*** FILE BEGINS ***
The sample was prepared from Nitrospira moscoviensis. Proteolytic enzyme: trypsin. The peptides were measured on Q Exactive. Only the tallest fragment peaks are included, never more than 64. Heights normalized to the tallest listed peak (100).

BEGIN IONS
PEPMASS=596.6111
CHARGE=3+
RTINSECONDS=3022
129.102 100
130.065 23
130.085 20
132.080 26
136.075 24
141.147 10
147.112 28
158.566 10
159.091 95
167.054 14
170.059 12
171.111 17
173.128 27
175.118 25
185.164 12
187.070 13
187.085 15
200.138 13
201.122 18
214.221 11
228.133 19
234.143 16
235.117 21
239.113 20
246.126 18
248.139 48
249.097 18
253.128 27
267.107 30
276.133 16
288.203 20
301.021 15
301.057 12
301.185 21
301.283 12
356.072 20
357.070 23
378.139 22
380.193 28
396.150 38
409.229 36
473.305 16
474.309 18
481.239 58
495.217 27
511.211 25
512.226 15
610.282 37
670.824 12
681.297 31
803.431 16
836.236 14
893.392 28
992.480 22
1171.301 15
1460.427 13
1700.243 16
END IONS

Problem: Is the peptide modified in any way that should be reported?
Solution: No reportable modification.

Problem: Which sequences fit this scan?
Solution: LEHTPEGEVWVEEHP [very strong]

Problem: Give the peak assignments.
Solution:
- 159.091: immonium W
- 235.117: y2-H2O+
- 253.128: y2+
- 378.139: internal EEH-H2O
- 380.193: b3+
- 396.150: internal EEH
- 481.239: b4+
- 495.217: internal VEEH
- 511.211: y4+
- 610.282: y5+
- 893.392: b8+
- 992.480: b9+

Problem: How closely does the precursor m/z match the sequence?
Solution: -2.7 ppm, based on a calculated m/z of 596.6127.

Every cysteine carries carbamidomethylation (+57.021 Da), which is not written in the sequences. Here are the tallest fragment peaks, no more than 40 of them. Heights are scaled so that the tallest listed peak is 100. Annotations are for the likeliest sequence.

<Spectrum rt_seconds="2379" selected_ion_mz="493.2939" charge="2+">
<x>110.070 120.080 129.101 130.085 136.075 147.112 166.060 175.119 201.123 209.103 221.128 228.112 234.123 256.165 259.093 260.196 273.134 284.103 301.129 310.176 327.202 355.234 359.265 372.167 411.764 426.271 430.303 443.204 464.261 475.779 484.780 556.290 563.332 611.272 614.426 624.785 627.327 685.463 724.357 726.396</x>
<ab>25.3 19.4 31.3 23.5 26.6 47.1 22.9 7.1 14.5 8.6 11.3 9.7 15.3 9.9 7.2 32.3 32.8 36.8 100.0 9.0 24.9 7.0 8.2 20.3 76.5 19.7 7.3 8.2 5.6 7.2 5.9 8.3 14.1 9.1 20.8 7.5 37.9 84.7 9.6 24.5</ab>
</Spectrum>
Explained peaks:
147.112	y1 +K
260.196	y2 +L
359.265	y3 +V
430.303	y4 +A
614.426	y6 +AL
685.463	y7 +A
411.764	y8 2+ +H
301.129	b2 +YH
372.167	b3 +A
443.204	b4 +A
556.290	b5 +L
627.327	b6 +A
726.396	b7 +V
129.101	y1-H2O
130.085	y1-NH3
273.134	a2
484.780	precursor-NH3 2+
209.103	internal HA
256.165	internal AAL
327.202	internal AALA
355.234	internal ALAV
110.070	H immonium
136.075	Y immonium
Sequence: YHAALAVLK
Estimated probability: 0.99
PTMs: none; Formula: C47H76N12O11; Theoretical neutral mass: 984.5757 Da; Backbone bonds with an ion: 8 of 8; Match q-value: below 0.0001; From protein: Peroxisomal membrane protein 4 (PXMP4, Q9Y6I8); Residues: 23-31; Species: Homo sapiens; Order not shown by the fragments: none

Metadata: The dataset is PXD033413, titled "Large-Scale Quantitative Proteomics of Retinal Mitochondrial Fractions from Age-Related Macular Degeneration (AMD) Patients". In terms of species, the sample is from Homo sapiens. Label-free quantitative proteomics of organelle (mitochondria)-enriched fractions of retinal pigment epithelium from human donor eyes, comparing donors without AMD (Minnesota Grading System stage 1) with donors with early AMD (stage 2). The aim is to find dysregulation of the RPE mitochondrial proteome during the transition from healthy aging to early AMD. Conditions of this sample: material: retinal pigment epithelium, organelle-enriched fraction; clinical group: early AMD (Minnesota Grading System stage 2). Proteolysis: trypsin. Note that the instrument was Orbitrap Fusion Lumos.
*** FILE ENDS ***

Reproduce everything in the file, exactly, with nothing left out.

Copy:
The sample was prepared from Nitrospira moscoviensis. Proteolytic enzyme: trypsin. The peptides were measured on Q Exactive. Only the tallest fragment peaks are included, never more than 64. Heights normalized to the tallest listed peak (100).

BEGIN IONS
PEPMASS=596.6111
CHARGE=3+
RTINSECONDS=3022
129.102 100
130.065 23
130.085 20
132.080 26
136.075 24
141.147 10
147.112 28
158.566 10
159.091 95
167.054 14
170.059 12
171.111 17
173.128 27
175.118 25
185.164 12
187.070 13
187.085 15
200.138 13
201.122 18
214.221 11
228.133 19
234.143 16
235.117 21
239.113 20
246.126 18
248.139 48
249.097 18
253.128 27
267.107 30
276.133 16
288.203 20
301.021 15
301.057 12
301.185 21
301.283 12
356.072 20
357.070 23
378.139 22
380.193 28
396.150 38
409.229 36
473.305 16
474.309 18
481.239 58
495.217 27
511.211 25
512.226 15
610.282 37
670.824 12
681.297 31
803.431 16
836.236 14
893.392 28
992.480 22
1171.301 15
1460.427 13
1700.243 16
END IONS

Problem: Is the peptide modified in any way that should be reported?
Solution: No reportable modification.

Problem: Which sequences fit this scan?
Solution: LEHTPEGEVWVEEHP [very strong]

Problem: Give the peak assignments.
Solution:
- 159.091: immonium W
- 235.117: y2-H2O+
- 253.128: y2+
- 378.139: internal EEH-H2O
- 380.193: b3+
- 396.150: internal EEH
- 481.239: b4+
- 495.217: internal VEEH
- 511.211: y4+
- 610.282: y5+
- 893.392: b8+
- 992.480: b9+

Problem: How closely does the precursor m/z match the sequence?
Solution: -2.7 ppm, based on a calculated m/z of 596.6127.

Every cysteine carries carbamidomethylation (+57.021 Da), which is not written in the sequences. Here are the tallest fragment peaks, no more than 40 of them. Heights are scaled so that the tallest listed peak is 100. Annotations are for the likeliest sequence.

<Spectrum rt_seconds="2379" selected_ion_mz="493.2939" charge="2+">
<x>110.070 120.080 129.101 130.085 136.075 147.112 166.060 175.119 201.123 209.103 221.128 228.112 234.123 256.165 259.093 260.196 273.134 284.103 301.129 310.176 327.202 355.234 359.265 372.167 411.764 426.271 430.303 443.204 464.261 475.779 484.780 556.290 563.332 611.272 614.426 624.785 627.327 685.463 724.357 726.396</x>
<ab>25.3 19.4 31.3 23.5 26.6 47.1 22.9 7.1 14.5 8.6 11.3 9.7 15.3 9.9 7.2 32.3 32.8 36.8 100.0 9.0 24.9 7.0 8.2 20.3 76.5 19.7 7.3 8.2 5.6 7.2 5.9 8.3 14.1 9.1 20.8 7.5 37.9 84.7 9.6 24.5</ab>
</Spectrum>
Explained peaks:
147.112	y1 +K
260.196	y2 +L
359.265	y3 +V
430.303	y4 +A
614.426	y6 +AL
685.463	y7 +A
411.764	y8 2+ +H
301.129	b2 +YH
372.167	b3 +A
443.204	b4 +A
556.290	b5 +L
627.327	b6 +A
726.396	b7 +V
129.101	y1-H2O
130.085	y1-NH3
273.134	a2
484.780	precursor-NH3 2+
209.103	internal HA
256.165	internal AAL
327.202	internal AALA
355.234	internal ALAV
110.070	H immonium
136.075	Y immonium
Sequence: YHAALAVLK
Estimated probability: 0.99
PTMs: none; Formula: C47H76N12O11; Theoretical neutral mass: 984.5757 Da; Backbone bonds with an ion: 8 of 8; Match q-value: below 0.0001; From protein: Peroxisomal membrane protein 4 (PXMP4, Q9Y6I8); Residues: 23-31; Species: Homo sapiens; Order not shown by the fragments: none

Metadata: The dataset is PXD033413, titled "Large-Scale Quantitative Proteomics of Retinal Mitochondrial Fractions from Age-Related Macular Degeneration (AMD) Patients". In terms of species, the sample is from Homo sapiens. Label-free quantitative proteomics of organelle (mitochondria)-enriched fractions of retinal pigment epithelium from human donor eyes, comparing donors without AMD (Minnesota Grading System stage 1) with donors with early AMD (stage 2). The aim is to find dysregulation of the RPE mitochondrial proteome during the transition from healthy aging to early AMD. Conditions of this sample: material: retinal pigment epithelium, organelle-enriched fraction; clinical group: early AMD (Minnesota Grading System stage 2). Proteolysis: trypsin. Note that the instrument was Orbitrap Fusion Lumos.